Cram Session: What to Read About the 2019 General Election

Philadelphia has an atypically interesting general election in 2019, with a third party making a serious bid for the two non-majority party At-Large Council seats, Judy Moore challenging 10-term incumbent Brian O'Neill in the 10th District, and a court fight over the Marsy's Law ballot question. This year, the media really delivered on the general election coverage and explainers, so instead of adding yet another election explainer to the mix, here are some of the best articles and blog posts we've been reading about the election next Tuesday.

1. Election Roundup-Roundup

There are a few different voter guides out from various outlets that provide some good additional context on the elections and ballot questions. Check out Nick Marzano's voter guide at the Philadelphia Citizen, and the Billy Penn voter guide from reporters Max Marin and Michaela Winberg. Billy Penn also wrote a separate guide just for the three ballot questions, which include a "victim's rights" amendment to the PA constitution, changes to the RFP process for city contracts meant to encourage more diverse local business participation, and a bond approval question.

2. At-Large Council

Jonathan Tannen's post, 'Could a Third Party Win Council At-Large', at Sixty-Six Wards is a good read for getting a sense of what it would take for the two Working Families Party candidates, Kendra Brooks and Nic O'Rourke, to finish in the top seven spots. Tannen looks at Andrew Stober's 2015 independent run, which was similar in the sense of Stober being a Democrat-ish candidate with a real funded campaign running for one of the two Republican-held seats. Stober didn't have the same kind of resources backing him that Brooks and O'Rourke have supporting them—a majority of the WFP candidates' funding comes from PACs and there will be over $250,000 in dark money spent to support their election by the national Working Families Party independent expenditure committee—but Stober's run is still a good benchmark for thinking about how and where the WFP candidates would need to improve on his performance.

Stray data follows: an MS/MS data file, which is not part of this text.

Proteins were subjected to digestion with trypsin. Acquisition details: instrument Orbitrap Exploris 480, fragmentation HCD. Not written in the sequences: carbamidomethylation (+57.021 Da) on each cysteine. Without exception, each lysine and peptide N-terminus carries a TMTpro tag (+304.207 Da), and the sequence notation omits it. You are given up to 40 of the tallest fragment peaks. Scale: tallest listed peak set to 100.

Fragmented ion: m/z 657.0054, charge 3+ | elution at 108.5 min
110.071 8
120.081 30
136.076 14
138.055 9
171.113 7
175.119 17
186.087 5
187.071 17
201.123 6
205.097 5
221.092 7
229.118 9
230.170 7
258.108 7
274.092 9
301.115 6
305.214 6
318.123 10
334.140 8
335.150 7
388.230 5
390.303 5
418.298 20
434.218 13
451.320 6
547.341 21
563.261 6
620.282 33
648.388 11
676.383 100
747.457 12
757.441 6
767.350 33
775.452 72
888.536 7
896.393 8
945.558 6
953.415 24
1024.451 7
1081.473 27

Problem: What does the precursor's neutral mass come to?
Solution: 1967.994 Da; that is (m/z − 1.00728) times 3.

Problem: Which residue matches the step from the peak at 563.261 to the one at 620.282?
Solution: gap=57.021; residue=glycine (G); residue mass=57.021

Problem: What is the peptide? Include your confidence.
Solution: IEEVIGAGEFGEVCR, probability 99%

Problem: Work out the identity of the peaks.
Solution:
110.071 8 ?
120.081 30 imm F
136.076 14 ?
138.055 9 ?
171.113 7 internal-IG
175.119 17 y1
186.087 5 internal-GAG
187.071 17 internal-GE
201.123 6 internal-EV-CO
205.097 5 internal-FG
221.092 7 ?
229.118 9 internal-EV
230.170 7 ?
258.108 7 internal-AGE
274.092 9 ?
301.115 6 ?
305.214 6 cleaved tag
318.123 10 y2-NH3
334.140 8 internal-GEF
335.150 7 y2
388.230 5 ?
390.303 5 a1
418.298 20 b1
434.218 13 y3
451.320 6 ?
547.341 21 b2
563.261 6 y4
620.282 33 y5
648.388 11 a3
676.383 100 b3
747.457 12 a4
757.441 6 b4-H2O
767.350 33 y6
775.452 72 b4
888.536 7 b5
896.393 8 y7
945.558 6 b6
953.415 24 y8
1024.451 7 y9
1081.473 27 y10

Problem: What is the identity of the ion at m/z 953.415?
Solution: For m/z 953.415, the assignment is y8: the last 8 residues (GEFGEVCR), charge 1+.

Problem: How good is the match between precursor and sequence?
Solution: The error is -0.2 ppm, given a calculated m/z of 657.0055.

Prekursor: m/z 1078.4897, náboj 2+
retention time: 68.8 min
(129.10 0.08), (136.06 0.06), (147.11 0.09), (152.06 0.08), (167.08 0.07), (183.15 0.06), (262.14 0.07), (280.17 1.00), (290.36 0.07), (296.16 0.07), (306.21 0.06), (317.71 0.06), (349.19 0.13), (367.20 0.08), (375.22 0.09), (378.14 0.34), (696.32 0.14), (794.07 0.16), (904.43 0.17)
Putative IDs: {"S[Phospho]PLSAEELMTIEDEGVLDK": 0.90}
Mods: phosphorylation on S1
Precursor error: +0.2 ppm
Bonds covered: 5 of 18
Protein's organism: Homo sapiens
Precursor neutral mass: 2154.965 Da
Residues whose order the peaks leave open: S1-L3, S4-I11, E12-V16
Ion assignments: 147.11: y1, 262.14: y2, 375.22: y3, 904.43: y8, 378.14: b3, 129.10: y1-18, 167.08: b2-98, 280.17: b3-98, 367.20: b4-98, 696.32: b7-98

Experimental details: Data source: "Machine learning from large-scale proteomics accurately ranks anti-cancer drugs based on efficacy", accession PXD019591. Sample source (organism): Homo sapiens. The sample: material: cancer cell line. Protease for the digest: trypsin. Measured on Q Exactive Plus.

TL;DR, it's a huge lift because of the number of Democratic voters the WFP campaigns would need to convince to spend some of their votes for Democratic candidates on Brooks and O'Rourke instead.

"Hitting that 13% is a huge, likely impossible task. It would require basically every Krasner voter to spend votes on the third party. In 2015, Andrew Stober’s single best Division was 27-01, in which he received 10.4% of the vote (I assume he was standing outside). So to win, this year’s Third Party candidates would have to do better on average across all 280 Wealthy Progressive Divisions than the best 2015 Third Party candidate did in his best Division.

Instead, suppose the third party candidates did twice as well in the Black, White Moderate, and Hispanic divisions. Then they would need 10.6% of the vote from Wealthy Progressives. That is slightly more doable, but still requires them outperforming Stober’s best division, on average."

3. 10th District Council 

The other big race outside the minor party scrum for At-Large is Democrat Judy Moore's challenge to Republican Brian O'Neill, who is running for an 11th term representing the 10th City Council District in the Far Northeast. Moore was just endorsed by the Philadelphia Inquirer this week, which encouraged voters to pass the torch from the longest-serving member of Council to the 39-year-old hospitality executive. The Philadelphia Citizen ran a good profile of Moore back in the spring that's worth a read. Sean Collins Walsh also wrote a couple of good articles about this race looking at the overall dynamics, and a deeper dive on Brian O'Neill's mastery of Councilmanic Prerogative and bottomless appetite for inserting himself into the most minute zoning disputes in his district, always for exclusionary ends. While the district has a Democratic voter registration edge, Jonathan Tannen's post on the race explains why it's nonetheless an uphill battle for a Democrat.